The Haywagon - Poem by Herbert Nehrlich
I sat, just turned thirteen,
in honour of advancing age,
the promise of maturity,
stout reins in hands
that had, with pride, acquired
red calluses and broken nails.
In charge of, maybe, tons of hay
stuffed tightly in the bowels of
the biggest wagon in the little town.
The earthy cheeks of Percherons
two pairs of silent force
now glistening with perspiration
were swaying, rhythmically, as if in trance.
Ammonis sweetness hung like a cloud
and covered all, for this exultant journey,
soaked legumes and dry oats awaited
anticipation settled now like eager ripples
as two explosions signalled efforts to extreme.
Uphill the stony road, a testy mountain
and passing, pompously, the man of ebony,
daydreaming with his heavy bible, full of dust,
accompanied by 'God be with you',
we reach the peak at last, the time is now
to pull them back, these reins of my initiation,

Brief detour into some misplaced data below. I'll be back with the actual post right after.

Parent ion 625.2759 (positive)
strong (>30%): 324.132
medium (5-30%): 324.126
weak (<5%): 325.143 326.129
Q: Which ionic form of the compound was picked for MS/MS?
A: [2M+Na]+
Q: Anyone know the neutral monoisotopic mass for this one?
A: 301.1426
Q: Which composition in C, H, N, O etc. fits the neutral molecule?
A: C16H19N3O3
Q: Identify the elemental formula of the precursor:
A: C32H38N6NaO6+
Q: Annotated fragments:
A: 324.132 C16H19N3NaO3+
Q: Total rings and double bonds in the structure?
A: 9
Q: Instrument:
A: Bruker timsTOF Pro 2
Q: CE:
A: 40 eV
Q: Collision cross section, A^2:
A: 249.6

a test of common sense for man and beast,
the liberty of losing all with too much speed
and a catastrophe, fishtailing, it has killed
well in the past but still so fresh in memory.
'Twas fifty years when I did take the reins again
of a big wagon, stuffed with fragrant hay.
The silly grin inside my head, it had returned,
well-rounded cheeks did smell and look as in the past,
and the intense and somber landscape of my face,
in clouds of sweet ammonia and in trance.
I am convinced that those four horses were the same.
Comments about The Haywagon by Herbert Nehrlich
Read this poem in other languages
This poem has not been translated into any other language yet.
Still I Rise
The Road Not Taken
If You Forget Me
Edgar Allan Poe
Stopping By Woods On A Snowy Evening
I Do Not Love You Except Because I Love You